In this suit, it appears that plaintiff is alleged to be an LLC. Yet, in his complaint (initially filed in the Circuit Court of Madison County, Illinois) plaintiff alleged that plaintiff was a Delaware corporation with its principle place of business in Wisconsin. Thereafter, in the notice of removal based upon diversity jurisdiction, defendant alleges that "[u]pon information and belief, [p]laintiff is a Delaware corporation in good standing with its principal place of business in Wisconsin and none of its members is a citizen of the State of Indiana." A court of limited jurisdiction, nor any court for that matter, does not accept speculation in order to establish its jurisdiction. Defendants failed to properly plead the citizenship of all the members comprising the existing LLC. Instead, they merely state none of plaintiff's members is a citizen of the State of Indiana based on information and belief, which it chooses to refrain from sharing with the Court. This is not enough: "[A]n LLC's jurisdictional statement must identify the citizenship of each of its members as of the date the complaint or notice of removal was filed, and, if those members have members, the citizenship of those members as well." Thomas, 487 F.3d at 534. Defendant's failure to properly plead the citizenship of the LLC places into question whether the citizenship between the parties is completely diverse. Until this has been properly plead, the Court must approach this case as if jurisdiction does not exist. Consequently, the Court does not have the authority to "consider the merits of a case over which it is without jurisdiction." Firestone Tire & Rubber Co. v. Risjord, 449 U.S. 368, 379 (1981).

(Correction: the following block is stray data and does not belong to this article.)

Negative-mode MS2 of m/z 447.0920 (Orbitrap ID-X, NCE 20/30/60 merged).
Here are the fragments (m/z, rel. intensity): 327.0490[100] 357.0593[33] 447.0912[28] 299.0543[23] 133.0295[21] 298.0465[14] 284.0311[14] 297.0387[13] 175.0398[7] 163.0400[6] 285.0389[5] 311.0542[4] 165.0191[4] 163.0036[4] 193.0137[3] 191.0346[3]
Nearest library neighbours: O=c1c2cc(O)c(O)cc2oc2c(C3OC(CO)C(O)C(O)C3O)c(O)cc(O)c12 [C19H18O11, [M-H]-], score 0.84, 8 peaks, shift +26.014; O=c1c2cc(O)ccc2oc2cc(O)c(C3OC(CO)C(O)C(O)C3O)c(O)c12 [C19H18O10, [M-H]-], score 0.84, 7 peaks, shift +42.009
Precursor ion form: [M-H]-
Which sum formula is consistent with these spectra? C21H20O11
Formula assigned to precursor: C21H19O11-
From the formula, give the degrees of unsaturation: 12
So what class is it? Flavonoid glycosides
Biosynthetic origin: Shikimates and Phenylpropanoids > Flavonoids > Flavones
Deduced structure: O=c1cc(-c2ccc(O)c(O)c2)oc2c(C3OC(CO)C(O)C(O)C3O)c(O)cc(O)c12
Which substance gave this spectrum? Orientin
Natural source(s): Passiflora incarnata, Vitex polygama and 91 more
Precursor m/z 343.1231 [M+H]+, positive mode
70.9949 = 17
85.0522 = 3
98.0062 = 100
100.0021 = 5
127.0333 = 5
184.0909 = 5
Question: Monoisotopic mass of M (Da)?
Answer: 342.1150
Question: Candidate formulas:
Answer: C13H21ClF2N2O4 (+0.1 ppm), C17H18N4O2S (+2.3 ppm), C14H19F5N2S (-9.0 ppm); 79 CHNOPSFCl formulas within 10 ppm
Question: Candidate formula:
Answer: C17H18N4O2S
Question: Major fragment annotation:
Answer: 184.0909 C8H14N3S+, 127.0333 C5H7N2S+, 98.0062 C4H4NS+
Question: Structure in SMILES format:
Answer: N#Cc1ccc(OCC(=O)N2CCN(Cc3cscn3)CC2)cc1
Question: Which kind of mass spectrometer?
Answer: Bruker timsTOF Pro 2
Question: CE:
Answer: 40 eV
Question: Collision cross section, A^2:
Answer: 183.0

While the Court does not affirmatively find that diversity jurisdiction between the parties does not exist, because it remains uncertain, it has not properly been established. As a result, defendant is hereby ordered to submit a jurisdictional brief addressing the issue of the citizenship of plaintiff. This brief shall be filed by April 20, 2012. Further, should defendant fail to timely file its jurisdictional brief or fail to seek an extension of time, the Court will then instruct the Clerk to remand the case for lack of subject matter jurisdiction.
David R. Herndon Chief Judge United States District Court